The tissue form of T. gondii (a microscopic cyst consisting of bradyzoites, the asexual third stage of the parasite) can be transmitted to humans by food. CDC explains that people become infected by eating undercooked, contaminated meat, especially pork, lamb, and venison; accidental ingestion of undercooked, contaminated meat after handling it and not washing hands thoroughly; or eating food that has been contaminated by knives, utensils, cutting boards, or other foods that had contact with raw, contaminated meat. (Of note, per CDC: Toxoplasma cannot be absorbed through intact skin.)
Moreover, people can accidentally swallow the oocyst form of the parasite. CDC points out that this can occur after cleaning a cat’s litter box when the cat has shed Toxoplasma in its feces; after touching or ingesting anything that has come into contact with a cat’s feces that contain Toxoplasma; by ingestion of oocysts in contaminated soil, such as by not washing hands after gardening, or eating unwashed fruits or vegetables from a garden; or drinking water contaminated with T. gondii.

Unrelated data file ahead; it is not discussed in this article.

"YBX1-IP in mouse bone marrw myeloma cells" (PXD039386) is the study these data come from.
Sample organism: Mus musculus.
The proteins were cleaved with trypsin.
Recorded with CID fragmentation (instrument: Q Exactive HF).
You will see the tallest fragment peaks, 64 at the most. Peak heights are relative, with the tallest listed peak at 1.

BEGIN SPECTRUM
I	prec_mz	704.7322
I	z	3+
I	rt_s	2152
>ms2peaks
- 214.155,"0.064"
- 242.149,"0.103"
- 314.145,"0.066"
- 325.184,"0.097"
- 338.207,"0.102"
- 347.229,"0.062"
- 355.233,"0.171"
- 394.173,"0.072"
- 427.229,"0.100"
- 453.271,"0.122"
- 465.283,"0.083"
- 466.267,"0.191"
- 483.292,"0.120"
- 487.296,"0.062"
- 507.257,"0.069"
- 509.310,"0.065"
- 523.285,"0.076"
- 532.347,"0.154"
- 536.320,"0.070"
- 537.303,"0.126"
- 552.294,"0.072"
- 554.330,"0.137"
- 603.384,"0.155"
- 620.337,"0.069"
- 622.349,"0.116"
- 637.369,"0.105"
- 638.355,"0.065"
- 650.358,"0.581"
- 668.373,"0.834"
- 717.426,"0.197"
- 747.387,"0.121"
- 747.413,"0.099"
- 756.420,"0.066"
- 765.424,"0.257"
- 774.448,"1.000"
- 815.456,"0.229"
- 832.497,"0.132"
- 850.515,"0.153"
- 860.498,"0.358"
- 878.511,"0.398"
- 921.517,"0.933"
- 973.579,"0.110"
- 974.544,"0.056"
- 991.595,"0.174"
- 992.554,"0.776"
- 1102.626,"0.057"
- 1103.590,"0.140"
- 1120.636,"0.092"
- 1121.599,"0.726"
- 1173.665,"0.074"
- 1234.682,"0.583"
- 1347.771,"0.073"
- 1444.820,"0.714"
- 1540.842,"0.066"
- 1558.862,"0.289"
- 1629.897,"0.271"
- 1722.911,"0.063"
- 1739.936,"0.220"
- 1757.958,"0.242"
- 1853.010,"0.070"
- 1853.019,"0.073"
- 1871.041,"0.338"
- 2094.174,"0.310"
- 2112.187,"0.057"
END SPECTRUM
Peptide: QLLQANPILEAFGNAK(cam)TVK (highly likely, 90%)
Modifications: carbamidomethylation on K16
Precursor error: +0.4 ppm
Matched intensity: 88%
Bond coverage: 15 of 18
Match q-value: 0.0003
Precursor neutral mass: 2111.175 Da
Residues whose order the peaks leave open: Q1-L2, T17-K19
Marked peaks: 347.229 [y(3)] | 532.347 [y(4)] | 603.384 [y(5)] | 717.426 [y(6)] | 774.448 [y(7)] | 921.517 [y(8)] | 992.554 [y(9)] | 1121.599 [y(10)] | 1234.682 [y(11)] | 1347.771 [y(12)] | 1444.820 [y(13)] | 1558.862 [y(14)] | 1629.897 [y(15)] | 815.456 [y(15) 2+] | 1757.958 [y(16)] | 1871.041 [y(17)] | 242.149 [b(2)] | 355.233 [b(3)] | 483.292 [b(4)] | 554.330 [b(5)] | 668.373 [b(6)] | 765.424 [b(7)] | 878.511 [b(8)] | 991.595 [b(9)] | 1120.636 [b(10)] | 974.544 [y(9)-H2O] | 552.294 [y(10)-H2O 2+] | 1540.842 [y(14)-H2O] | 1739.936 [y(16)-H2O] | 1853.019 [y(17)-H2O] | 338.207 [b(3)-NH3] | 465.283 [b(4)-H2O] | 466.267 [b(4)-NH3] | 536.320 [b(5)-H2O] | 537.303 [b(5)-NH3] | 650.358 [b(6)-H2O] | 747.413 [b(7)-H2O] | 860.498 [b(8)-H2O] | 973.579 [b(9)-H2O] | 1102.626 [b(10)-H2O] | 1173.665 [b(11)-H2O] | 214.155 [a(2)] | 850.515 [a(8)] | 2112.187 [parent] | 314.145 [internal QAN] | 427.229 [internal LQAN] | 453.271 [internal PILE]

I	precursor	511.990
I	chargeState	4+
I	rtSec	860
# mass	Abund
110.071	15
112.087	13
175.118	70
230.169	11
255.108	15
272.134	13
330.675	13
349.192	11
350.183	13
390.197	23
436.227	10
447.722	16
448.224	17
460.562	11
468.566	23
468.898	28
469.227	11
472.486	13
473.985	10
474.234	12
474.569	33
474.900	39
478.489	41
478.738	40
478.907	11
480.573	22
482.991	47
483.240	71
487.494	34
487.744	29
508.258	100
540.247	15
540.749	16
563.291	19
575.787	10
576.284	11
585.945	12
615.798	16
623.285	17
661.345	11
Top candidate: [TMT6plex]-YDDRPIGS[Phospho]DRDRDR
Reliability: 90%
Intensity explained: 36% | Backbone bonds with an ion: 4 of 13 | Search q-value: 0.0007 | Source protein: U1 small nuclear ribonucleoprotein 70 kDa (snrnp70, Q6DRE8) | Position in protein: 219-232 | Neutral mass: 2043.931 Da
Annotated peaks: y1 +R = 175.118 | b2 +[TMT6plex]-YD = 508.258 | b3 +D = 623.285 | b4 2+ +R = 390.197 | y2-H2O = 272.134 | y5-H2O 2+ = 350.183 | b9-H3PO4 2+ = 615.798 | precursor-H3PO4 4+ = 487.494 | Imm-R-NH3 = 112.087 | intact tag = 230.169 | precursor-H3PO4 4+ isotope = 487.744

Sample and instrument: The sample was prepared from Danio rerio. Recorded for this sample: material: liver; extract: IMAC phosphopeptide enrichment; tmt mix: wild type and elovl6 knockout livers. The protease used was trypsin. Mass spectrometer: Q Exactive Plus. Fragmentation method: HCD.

A serological test that can distinguish oocyst transmitted toxoplasmosis from tissue cyst transmitted toxoplasmosis in humans has been developed by ARS APDL. “Thousands of serum samples representing Toxoplasma infected people from the U.S. and other countries were tested,” says Dolores Hill, PhD, an ARS APDL research parasitologist. “Results of this investigation indicate that more than 70 percent of infected humans acquired their infection by exposure to oocysts,” she relates.
“Given recent evidence that many people become infected by ingesting oocysts, we must ascertain which foods confer greatest risk, and devise ways to remove or inactivate those oocysts without eroding such foods’ nutritional quality, flavor, or palatability,” notes Benjamin Rosenthal, SD, also an ARS APDL research parasitologist.